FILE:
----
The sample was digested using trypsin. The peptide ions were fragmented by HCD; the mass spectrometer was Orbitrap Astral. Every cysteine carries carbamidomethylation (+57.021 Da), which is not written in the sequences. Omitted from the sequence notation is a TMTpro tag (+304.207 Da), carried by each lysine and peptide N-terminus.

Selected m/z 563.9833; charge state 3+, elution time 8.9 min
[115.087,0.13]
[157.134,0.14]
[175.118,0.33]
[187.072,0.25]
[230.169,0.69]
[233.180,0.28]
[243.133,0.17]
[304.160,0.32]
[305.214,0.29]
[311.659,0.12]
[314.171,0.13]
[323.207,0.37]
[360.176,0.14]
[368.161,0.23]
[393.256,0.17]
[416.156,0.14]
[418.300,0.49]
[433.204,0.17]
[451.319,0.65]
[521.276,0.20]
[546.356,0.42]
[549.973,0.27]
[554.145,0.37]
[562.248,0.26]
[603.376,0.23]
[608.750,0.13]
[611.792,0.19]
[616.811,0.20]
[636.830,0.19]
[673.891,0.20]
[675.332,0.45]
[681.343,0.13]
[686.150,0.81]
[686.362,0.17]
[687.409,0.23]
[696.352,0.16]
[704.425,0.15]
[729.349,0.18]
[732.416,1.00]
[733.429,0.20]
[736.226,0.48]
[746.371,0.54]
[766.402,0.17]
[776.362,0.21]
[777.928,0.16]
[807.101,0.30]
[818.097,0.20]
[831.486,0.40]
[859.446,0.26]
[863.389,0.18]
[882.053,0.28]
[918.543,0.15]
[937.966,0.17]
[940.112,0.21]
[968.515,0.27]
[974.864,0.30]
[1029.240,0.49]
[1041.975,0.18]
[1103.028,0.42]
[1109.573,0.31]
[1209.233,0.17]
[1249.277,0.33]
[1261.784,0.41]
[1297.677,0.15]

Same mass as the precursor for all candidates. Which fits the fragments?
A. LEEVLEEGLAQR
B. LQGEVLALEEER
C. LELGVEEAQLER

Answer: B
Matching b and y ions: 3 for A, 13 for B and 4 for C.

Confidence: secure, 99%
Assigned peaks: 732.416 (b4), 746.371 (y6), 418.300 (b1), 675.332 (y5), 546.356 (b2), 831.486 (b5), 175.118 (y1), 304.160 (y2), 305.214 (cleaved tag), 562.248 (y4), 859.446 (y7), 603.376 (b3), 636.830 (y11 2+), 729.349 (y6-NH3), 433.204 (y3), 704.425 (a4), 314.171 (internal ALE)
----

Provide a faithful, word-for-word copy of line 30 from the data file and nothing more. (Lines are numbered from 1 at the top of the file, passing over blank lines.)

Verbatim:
[616.811,0.20]